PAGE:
House Will Vote on Changes to Judicial Nominating Commission
It's been 45 years since Oklahoma's Judicial Nominating Commission was established, but the bribery scandal preceding it hasn't been forgotten.
Tulsa attorney and commission member John Tucker watched the impeachment trials on TV as a young law student.
"Here are people just admitting that they paid money for decisions, and not just that they paid money, but it was only, like, a couple of thousand bucks to buy four votes in the Supreme Court," Tucker said. "How bad is that?"
Although more than 30 judges have been removed from office for misconduct since 1969, Tucker said the commission works.
"Only two judges went through the nominating commission process. The others stood for election at regular election terms," Tucker said.
The commission has 15 members. Six are attorneys, each elected in one of the six congressional districts that existed in 1967 by members of the bar.
The governor appoints six lay members from the same districts, no more than three from the same political party. They can't have a lawyer in their immediate family. Those 12 serve staggered six-year terms.
The speaker of the House, president pro tem of the Senate and the commission each selects one member at large for a two-year term.
The proposed change would let the speaker and the president pro tem appoint the six attorneys. It would also terminate the current attorneys' terms on Nov. 1.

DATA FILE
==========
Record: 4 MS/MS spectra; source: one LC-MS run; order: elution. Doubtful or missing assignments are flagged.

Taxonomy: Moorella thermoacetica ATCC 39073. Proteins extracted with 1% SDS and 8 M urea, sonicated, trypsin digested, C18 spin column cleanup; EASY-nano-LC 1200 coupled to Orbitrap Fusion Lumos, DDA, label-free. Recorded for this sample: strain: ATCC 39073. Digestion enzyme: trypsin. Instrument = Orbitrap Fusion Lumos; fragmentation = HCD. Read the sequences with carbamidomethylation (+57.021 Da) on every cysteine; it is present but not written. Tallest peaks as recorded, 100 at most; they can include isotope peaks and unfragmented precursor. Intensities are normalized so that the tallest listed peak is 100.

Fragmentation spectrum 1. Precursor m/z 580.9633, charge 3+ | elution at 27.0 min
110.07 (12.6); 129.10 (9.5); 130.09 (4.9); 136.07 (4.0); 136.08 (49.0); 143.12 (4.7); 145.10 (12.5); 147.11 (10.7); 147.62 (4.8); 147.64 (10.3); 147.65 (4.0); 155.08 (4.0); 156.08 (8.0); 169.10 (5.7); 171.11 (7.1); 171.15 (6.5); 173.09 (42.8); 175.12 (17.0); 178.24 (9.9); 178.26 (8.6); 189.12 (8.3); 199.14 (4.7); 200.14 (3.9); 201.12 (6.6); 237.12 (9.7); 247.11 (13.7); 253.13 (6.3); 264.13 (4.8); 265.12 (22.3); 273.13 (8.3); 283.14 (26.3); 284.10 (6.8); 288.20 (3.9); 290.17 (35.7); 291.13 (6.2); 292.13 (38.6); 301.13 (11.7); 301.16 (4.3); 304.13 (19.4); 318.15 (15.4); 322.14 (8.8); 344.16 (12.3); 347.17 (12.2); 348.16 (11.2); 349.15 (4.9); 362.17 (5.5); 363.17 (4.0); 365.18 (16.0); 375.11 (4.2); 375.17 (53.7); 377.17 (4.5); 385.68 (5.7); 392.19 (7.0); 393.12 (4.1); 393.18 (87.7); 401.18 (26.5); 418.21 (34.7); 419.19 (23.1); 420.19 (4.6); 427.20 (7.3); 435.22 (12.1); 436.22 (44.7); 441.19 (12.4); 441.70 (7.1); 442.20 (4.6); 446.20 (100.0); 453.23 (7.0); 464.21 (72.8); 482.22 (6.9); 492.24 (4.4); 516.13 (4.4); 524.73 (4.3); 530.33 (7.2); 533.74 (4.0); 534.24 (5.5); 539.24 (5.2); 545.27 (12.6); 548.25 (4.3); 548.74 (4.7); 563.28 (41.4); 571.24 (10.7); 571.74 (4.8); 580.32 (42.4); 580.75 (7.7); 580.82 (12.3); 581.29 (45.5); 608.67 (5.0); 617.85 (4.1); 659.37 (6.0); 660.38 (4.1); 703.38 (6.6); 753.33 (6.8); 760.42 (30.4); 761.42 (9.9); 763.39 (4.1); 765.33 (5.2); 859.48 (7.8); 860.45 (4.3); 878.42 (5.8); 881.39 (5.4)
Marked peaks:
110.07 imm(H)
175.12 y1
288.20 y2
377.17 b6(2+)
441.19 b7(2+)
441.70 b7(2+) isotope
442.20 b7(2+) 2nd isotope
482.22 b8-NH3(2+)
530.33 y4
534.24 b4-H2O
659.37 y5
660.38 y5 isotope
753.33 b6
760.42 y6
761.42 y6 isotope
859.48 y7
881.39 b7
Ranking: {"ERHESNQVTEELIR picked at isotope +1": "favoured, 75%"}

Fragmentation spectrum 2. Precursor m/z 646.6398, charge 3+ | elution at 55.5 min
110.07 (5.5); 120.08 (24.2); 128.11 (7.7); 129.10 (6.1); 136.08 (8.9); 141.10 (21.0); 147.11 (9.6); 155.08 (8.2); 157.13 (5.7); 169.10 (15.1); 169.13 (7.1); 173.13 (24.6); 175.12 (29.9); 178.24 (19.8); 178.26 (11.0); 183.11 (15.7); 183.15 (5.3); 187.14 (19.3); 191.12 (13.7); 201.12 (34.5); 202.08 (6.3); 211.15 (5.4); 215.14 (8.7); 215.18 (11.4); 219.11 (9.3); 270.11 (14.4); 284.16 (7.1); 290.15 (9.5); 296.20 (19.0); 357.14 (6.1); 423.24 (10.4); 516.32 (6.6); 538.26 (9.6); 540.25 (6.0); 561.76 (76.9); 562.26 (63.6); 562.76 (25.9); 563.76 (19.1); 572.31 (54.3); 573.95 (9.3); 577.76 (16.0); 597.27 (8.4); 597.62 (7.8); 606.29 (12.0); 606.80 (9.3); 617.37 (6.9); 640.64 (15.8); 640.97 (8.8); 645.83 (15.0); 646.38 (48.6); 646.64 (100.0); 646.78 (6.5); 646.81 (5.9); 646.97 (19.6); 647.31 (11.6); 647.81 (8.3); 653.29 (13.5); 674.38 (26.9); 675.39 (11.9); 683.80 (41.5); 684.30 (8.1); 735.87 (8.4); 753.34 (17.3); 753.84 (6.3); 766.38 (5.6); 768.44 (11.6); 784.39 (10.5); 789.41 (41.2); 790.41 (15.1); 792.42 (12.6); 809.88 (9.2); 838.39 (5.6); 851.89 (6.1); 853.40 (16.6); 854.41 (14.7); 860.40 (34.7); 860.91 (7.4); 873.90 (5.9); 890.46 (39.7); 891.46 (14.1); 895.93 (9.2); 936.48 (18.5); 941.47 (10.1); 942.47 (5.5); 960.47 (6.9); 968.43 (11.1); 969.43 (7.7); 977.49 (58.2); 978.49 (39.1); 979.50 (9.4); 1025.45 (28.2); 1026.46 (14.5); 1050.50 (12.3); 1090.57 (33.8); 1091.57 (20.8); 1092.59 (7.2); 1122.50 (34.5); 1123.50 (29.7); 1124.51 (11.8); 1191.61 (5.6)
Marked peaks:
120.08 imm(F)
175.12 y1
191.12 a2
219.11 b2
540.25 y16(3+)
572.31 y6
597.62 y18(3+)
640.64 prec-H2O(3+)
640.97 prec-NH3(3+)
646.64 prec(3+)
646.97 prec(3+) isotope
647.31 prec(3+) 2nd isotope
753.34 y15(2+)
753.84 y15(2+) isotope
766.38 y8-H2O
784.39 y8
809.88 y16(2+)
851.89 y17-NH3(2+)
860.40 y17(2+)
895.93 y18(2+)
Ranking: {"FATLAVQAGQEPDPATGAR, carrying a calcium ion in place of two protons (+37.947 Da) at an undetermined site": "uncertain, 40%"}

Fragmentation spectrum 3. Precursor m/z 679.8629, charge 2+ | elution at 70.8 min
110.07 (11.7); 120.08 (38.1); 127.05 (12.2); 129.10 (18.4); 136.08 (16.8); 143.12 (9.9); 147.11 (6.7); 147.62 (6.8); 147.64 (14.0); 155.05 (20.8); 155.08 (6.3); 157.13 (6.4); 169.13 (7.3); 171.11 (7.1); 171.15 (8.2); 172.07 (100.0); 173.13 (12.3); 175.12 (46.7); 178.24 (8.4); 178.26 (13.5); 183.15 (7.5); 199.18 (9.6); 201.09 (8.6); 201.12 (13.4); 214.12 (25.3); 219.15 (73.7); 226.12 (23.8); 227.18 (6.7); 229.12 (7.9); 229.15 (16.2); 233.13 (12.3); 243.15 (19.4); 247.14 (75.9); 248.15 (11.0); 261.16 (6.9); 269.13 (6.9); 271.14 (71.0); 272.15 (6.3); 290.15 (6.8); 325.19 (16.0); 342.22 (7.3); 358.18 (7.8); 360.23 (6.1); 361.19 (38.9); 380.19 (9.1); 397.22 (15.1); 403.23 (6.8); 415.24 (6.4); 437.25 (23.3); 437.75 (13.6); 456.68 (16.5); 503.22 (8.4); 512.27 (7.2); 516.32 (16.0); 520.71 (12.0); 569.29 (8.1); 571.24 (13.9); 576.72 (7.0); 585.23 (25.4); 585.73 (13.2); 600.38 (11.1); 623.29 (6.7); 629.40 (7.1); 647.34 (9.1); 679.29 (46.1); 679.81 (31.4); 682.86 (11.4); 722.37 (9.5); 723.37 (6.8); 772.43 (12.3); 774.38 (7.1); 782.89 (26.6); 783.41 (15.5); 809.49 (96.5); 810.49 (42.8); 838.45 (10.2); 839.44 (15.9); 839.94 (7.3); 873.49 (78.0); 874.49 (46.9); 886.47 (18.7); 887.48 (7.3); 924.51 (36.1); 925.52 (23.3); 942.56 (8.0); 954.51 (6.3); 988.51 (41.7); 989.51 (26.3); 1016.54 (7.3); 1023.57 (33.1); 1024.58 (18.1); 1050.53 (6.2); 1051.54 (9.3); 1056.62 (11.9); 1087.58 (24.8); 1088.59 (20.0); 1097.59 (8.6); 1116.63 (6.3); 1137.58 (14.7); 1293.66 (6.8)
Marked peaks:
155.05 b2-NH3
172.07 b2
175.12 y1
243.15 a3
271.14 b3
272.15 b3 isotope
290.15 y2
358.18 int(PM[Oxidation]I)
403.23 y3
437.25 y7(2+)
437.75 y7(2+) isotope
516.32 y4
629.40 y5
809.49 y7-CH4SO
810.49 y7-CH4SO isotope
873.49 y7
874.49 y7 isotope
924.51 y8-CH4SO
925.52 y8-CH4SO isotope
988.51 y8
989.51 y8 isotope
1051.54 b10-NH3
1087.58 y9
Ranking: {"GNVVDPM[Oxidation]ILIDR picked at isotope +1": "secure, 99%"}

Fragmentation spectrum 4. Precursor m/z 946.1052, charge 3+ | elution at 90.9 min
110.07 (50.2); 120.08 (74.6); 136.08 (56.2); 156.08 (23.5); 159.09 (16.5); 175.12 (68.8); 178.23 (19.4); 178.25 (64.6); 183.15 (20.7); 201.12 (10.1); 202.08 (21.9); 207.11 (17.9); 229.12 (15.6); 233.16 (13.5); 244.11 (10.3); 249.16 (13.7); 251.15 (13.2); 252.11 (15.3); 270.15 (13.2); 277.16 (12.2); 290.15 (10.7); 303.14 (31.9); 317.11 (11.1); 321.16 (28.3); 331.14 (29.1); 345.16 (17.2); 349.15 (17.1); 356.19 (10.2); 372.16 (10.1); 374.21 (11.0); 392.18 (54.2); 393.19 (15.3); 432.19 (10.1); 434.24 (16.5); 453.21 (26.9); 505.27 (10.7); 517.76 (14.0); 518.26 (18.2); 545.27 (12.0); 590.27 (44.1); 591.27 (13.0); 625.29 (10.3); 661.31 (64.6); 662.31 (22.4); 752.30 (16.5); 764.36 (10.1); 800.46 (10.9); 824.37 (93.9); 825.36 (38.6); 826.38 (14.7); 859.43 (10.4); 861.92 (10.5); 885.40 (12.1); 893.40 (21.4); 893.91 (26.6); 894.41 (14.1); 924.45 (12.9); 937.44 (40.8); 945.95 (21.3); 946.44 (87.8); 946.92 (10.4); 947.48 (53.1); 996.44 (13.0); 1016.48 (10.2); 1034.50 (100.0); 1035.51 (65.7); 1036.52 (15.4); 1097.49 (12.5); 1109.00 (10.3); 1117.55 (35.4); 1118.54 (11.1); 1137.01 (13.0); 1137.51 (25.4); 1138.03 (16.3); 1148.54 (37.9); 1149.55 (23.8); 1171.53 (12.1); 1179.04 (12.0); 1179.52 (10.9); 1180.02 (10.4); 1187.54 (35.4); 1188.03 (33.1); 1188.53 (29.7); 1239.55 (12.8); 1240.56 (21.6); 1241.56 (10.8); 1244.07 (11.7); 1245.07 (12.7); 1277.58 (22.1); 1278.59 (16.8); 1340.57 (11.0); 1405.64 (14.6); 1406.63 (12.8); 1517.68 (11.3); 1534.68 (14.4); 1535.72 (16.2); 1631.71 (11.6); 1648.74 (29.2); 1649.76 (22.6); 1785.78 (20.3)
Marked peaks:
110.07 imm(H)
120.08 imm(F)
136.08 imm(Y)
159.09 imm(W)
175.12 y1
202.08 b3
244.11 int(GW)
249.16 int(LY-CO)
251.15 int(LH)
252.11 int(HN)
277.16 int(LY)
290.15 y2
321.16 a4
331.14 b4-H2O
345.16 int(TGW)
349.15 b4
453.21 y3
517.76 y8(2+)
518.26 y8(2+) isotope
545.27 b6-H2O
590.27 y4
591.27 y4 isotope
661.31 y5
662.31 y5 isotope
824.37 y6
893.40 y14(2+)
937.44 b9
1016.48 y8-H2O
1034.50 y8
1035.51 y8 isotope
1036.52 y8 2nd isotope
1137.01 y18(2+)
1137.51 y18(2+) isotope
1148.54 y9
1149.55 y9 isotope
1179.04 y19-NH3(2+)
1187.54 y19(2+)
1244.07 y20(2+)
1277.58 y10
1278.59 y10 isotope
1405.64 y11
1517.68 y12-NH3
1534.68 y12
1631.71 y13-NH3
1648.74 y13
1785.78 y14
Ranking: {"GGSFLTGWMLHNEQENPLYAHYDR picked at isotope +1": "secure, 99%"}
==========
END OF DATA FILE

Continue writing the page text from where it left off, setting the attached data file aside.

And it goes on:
The House rules committee approved the Senate resolution containing the change last week. The full House should vote on it this session.
Tucker objects to the changes, which would concentrate 14 appointments among the governor, speaker and president pro tem.
"If you came before that commission and you weren't somebody that was in good standing with the Republican party, what chance do you have to get the job?" he said.
But a couple of judicial selection experts Tucker debated last year see those changes as a step in the right direction.
"This is more likely to lead to courts that are more reflective of the people," said University of Pittsburgh professor Chris Bonneau. He studies judicial politics and sees two options for selecting judges.
"If you think judges ought to be independent and free to make whatever decisions he or she wants without fear of reprisal or anything else, then the federal system is the way to go," Bonneau said. "Appoint the judges, have them serve for life.
"If you think, though, that judges make political decisions on issues in which the public legitimately has a say ... then you ought to elect them directly from the people."
Vanderbilt law professor Brian Fitzpatrick favors a model where the governor's judicial appointments are confirmed by the legislature and given long — but not life — terms.
"And I've never yet heard a justification — a policy justification — for why the legal profession should get so much more influence over selecting judges than anyone else," Fitzpatrick said.
Fitzpatrick said studies he's seen and conducted point in the same direction.
"Lawyers tend to be more liberal than the general public," he said. "If you're in a state where the public wants certain values and world views reflected in their government, whether they're liberal or conservative, I think, at the end of the day, the public has the right in a democracy."
Tucker, meanwhile, just doesn't want to see here what he saw traveling in Myanmar.
"I'm asking this senior trial attorney in the big law firm, 'Are the judges fair and unbiased?' and he says, 'They're absolutely fair and unbiased.'" Tucker said. "And I said, 'Really?' He said, 'Yes, in every case except where the government takes a position.'"
The commission nominates candidates for the governor to appoint to vacancies on the Supreme Court, the Court of Criminal Appeals, the Court of Appeals, District and Associate District Judgeships, and the Workers' Compensation Court.